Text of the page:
View more on these topics

Billy Burrows: What should we make of the lowest GAD rate ever?

Billy BurrowsI was surprised to notice recently that the Government Actuary’s Department rate for July was 1 per cent. This is the lowest level ever recorded since the GAD was introduced back in 1996.

The GAD rate is based on the yield for 15-year gilts. Before pension freedoms, it was important because it determined the maximum income from capped drawdown. Since then, however, it has become less relevant as there are no income limits for flexi-access drawdown.

That said, this 1 per cent rate has had a knock-on effect on annuity rates because they are based on similar yields.

To put the figure into some perspective, in 2000 the GAD rate was 5 per cent; during 2009, after the credit crunch, it fell to about 4 per cent; and by the end of 2012 it had dropped to 2 per cent. The lowest point for annuities was September 2016 in the aftermath of the European Union referendum but, even then, the GAD rate held firm at 2 per cent.

So, what should we make of the lowest GAD rate ever?

Well, first, it tells us we are still very much in the era of extremely low interest rates and, just when you thought annuity rates couldn’t go any lower, they have.

Granted, they have not plummeted to the lows of 2016, but they are not far off. Indeed, the benchmark annuity (£100,000, ages 65 and 60 with two-thirds partner’s pension and level payments) currently pays £4,344 per annum compared to £3,823 per annum at its lowest-ever point in September 2016.

Billy Burrows: Making your mind up on fixed-term annuities

The low GAD rates also remind us that the safe income withdrawal rate may be lower than many advisers think. There are many interpretations of the safe withdrawal rate but, if the GAD rate is a useful indicator of the sustainable income from drawdown, it may be heading downwards.

Advisers still using the 4 per cent rule as their starting point should review this. While drawdown is an investment proposition, it is always wise to use the income from annuities as a benchmark when working out how much income to take.

It is simply impossible to predict what effect Brexit will have on future interest rates and bond yields but, unless the economic climate changes dramatically, it seems there is no end in sight to low annuity rates.

However, it is worth remembering that there is still a good reason for investing in annuities to provide a level of guaranteed income.
The case for annuities gets stronger with age, meaning older drawdown investors should be encouraged to think about annuitising part of their pension pot for mortality cross-subsidy benefits.

William Burrows is retirement director at Better Retirement

You can follow him on Twitter @BillyBurrows

Recommended

4

FCA asks if it was “aggressive enough” with failed mini-bond firm

FCA chief executive Andrew Bailey questions if the regulator could have been more aggressive in the way it handled the London Capital & Finance debacle. He made the point while giving evidence to the Treasury select committee about the watchdog’s work practices. Bailey was questioned on the lessons the watchdog has learned so far about […]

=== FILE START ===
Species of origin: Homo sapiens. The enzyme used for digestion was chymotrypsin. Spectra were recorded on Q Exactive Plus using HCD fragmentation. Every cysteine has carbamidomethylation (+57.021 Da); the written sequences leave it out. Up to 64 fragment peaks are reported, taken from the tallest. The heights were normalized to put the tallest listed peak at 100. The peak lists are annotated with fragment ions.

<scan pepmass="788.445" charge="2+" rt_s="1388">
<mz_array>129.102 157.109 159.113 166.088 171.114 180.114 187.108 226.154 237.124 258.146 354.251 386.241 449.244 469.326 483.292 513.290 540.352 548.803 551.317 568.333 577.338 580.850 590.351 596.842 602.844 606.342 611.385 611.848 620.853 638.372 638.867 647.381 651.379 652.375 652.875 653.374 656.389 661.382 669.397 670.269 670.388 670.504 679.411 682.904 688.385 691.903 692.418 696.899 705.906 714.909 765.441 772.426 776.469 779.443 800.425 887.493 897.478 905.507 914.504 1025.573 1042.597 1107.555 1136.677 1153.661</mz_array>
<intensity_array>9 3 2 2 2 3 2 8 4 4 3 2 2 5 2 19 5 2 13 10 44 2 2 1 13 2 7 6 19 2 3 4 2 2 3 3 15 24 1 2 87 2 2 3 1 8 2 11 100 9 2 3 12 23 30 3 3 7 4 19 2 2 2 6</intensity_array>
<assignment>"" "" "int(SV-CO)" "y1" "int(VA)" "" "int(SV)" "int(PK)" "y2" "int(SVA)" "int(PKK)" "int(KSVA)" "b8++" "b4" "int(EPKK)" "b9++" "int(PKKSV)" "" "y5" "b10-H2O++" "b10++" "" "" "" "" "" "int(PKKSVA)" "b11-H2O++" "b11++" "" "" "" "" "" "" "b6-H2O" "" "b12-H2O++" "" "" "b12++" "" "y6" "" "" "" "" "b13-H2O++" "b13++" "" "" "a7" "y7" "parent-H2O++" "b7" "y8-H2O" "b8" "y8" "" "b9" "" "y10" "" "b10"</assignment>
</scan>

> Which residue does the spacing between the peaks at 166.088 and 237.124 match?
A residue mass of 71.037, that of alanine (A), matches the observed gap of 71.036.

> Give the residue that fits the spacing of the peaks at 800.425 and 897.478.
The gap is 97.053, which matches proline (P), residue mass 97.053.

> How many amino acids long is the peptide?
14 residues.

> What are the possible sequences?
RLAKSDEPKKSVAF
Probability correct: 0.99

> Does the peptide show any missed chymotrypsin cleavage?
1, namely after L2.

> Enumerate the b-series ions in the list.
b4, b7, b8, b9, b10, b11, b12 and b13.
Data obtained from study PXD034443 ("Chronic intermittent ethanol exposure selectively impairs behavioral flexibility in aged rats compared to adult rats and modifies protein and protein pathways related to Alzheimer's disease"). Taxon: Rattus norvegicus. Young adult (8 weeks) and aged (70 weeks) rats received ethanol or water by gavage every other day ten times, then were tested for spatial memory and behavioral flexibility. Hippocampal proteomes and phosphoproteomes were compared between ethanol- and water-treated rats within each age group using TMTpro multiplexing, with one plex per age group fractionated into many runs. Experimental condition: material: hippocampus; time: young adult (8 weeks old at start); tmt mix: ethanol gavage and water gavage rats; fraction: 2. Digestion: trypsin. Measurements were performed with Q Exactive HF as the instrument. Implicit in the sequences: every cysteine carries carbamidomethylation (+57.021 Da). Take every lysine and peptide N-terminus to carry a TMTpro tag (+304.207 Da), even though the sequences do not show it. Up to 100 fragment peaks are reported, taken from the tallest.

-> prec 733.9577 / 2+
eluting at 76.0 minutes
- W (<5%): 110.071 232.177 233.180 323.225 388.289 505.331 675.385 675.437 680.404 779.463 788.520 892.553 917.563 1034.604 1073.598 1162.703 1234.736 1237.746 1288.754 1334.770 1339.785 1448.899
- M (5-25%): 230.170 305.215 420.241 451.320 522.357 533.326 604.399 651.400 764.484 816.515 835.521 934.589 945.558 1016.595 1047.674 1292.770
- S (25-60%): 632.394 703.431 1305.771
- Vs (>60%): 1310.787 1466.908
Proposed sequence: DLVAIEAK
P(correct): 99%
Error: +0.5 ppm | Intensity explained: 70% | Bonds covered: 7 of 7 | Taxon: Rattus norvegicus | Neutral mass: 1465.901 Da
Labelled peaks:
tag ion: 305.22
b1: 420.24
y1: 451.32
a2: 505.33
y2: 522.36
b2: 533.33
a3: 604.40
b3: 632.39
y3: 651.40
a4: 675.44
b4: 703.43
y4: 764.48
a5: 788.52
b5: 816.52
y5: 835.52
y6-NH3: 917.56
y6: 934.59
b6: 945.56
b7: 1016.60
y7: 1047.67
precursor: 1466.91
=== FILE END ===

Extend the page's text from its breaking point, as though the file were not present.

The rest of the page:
Royal London Asset Management

Children’s pension

Steve Webb, Director of Policy and External Communications at Royal London, writes about the potential benefits of contributing into an adult son or daughter’s pension. Many better-off clients are understandably focused on how they can maximise contributions into their own pension, whilst grandparents are often interested in giving their school age grandchildren a start on […]

Allfunds acquires fundinfo’s research business

Europe’s largest fund platform provider, Allfunds, has acquired Fundinfo’s Zurich-based fund research business. As part of the agreement, Allfunds will also strengthen its data management by sourcing additional dynamic and regulatory fund data from Fundinfo. Fundinfo AG launched 2005 and merged with investment data provider FE last year. Fundinfo co-founder Philipp Portmann says: “We firmly […]

Newsletter

News and expert analysis straight to your inbox

Sign up

Comments

There are 2 comments at the moment, we would love to hear your opinion too.

  1. Pensions and Annuities aside, does this not tell us that despite the picture painted by the mainstream media of a doom & gloom brexit and baring in mind how these GILT rates are calculated (by a kind of reverse auction), that confidence in the UK Government is very high, even with a AA rating?

  2. William Burrows 4th July 2019 at 1:17 pm

    Yes – good point

    The flip side to low yields is the rising stock market at the moment

    But beware of the double whammy of low yields and falling equities

Leave a comment

Close

Why register with Money Marketing ?

Providing trusted insight for professional advisers. Since 1985 Money Marketing has helped promote and analyse the financial adviser community in the UK and continues to be the trusted industry brand for independent insight and advice.

News & analysis delivered directly to your inbox
Register today to receive our range of news alerts including daily and weekly briefings

Money Marketing Events
Be the first to hear about our industry leading conferences, awards, roundtables and more.

Research and insight
Take part in and see the results of Money Marketing's flagship investigations into industry trends.

Have your say
Only registered users can post comments. As the voice of the adviser community, our content generates robust debate. Sign up today and make your voice heard.

Register now

Having problems?

Contact us on +44 (0)20 7292 3712

Lines are open Monday to Friday 9:00am -5.00pm

Email: customerservices@moneymarketing.com